Minister vows to shake up schools

SWEEPING CHANGES to the way schools are run will transform pupils' lives by the next century, the Government promised yesterday.

Stephen Byers, the school standards minister, said that 25 education action zones would challenge the status quo by introducing longer school days, a different school year and new types of lessons.

Teachers warned, however, that they would resist any changes to their pay and conditions caused by longer working hours.

Zones, which will involve groups of schools in areas where pupils are underachieving, will attract pounds 56m over three years from the taxpayer and pounds 19m from business.

The first 12 zones will start in September and the rest in January. More are expected next September and ministers are hoping that parents will bid to set up new zones where they are unhappy with local schools.

Mr Byers said: "Let there be no doubt that education action zones present a fundamental challenge to the educational status quo, a real threat to the vested interests which have for too long held back our education system."

Household names such as Rolls-Royce, Kellogg's, Tate and Lyle and American Express are business partners in the zones with local authorities or groups of schools. British Aerospace, for example, will help plan the curriculum in Hull.

Most will be led by local authorities but two, ministers say, will be led by business: Shell International will take the lead in Lambeth, south London, and Comcast, a cable, telephone and television provider, in Middlesbrough. The Halifax bank will be "a driving force" in the Calderdale zone.

The 25 successful bids chosen from a total of 60 applications include proposals for:

a tailor-made television channel bringing the classroom into pupils' living rooms in Grimsby.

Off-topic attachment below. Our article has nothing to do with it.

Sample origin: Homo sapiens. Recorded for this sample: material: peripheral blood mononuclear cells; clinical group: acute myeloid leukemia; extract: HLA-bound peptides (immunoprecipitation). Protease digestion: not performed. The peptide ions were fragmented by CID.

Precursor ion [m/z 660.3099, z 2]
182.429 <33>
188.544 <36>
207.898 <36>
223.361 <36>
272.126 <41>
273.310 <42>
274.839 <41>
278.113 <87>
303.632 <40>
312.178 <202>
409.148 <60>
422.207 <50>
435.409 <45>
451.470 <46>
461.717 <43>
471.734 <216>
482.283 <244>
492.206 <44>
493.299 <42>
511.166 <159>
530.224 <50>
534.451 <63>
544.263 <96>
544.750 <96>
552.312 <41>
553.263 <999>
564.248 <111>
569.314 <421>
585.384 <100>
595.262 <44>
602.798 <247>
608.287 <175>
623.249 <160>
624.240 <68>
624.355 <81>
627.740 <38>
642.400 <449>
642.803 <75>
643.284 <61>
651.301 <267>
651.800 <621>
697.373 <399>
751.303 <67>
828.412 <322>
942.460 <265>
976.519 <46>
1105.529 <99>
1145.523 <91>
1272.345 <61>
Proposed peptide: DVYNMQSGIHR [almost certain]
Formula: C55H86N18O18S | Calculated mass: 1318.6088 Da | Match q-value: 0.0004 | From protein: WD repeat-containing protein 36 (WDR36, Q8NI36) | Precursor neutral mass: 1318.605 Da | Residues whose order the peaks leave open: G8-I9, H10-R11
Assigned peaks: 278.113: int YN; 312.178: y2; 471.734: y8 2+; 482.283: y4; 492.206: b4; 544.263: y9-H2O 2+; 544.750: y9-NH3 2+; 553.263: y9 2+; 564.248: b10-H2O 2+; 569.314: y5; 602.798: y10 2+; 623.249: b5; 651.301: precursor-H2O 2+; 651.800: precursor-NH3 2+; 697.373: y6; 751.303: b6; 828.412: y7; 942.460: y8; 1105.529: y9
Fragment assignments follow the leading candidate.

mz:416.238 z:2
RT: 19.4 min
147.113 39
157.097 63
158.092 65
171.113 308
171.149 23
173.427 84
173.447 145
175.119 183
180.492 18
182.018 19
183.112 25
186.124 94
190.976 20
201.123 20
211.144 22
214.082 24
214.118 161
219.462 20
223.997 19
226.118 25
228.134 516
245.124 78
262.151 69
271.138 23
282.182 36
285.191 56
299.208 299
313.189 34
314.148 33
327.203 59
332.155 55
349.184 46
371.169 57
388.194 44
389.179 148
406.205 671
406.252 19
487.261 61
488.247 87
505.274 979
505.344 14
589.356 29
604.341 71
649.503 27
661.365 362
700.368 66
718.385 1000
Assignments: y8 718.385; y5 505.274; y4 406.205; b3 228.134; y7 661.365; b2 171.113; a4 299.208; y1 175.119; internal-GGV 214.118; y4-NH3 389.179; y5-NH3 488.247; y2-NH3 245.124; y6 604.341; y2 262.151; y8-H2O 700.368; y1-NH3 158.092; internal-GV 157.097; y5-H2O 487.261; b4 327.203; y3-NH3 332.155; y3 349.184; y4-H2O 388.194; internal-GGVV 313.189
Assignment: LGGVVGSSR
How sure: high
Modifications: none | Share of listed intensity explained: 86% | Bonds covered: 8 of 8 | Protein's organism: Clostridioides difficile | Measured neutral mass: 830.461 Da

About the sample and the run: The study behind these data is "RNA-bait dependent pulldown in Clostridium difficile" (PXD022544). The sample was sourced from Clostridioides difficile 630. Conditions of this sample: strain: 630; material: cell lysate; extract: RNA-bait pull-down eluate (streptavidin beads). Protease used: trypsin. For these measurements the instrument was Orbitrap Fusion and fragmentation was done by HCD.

an increase of 50 per cent in school opening hours in Birmingham.

investigation of a school year split into four or five terms in Croydon.

a longer school day, Saturday classes and breakfast clubs in Hull.

work-related lessons for disaffected 14- to 16-year-olds in Brighton and Newcastle.

A quarter of the zones are considering whether to vary teachers' pay and conditions to accommodate longer school days and weekend and holiday working.

David Blunkett, the Secretary of State for Education, said the aim was to transform and modernise schools: "The traditional solutions are not working in these areas."

All zones will receive pounds 750,000 a year from the Government and pounds 250,000 from business for three years and must set targets to raise standards. Each will involve several secondary schools and up to 15 primaries. They will be run by forums including representatives of local authorities, business, teachers and parents. In the business-led zones, company representatives will chair the forums but no profit-making company will be in control.

Responding for the Tories, education spokesman David Willetts said that zones would be "left in the hands of the very local education authorities that even the Department for Education believes has failed".

He added: "This is yet another example of the Government talking tough rhetoric but the reality is different."

David Hart, of the National Association of Head Teachers, said: "If education action zones take off nationally, they will represent the biggest change the education system has seen in decades. They will become the Trojan Horse which could well destroy local education authorities as we know them."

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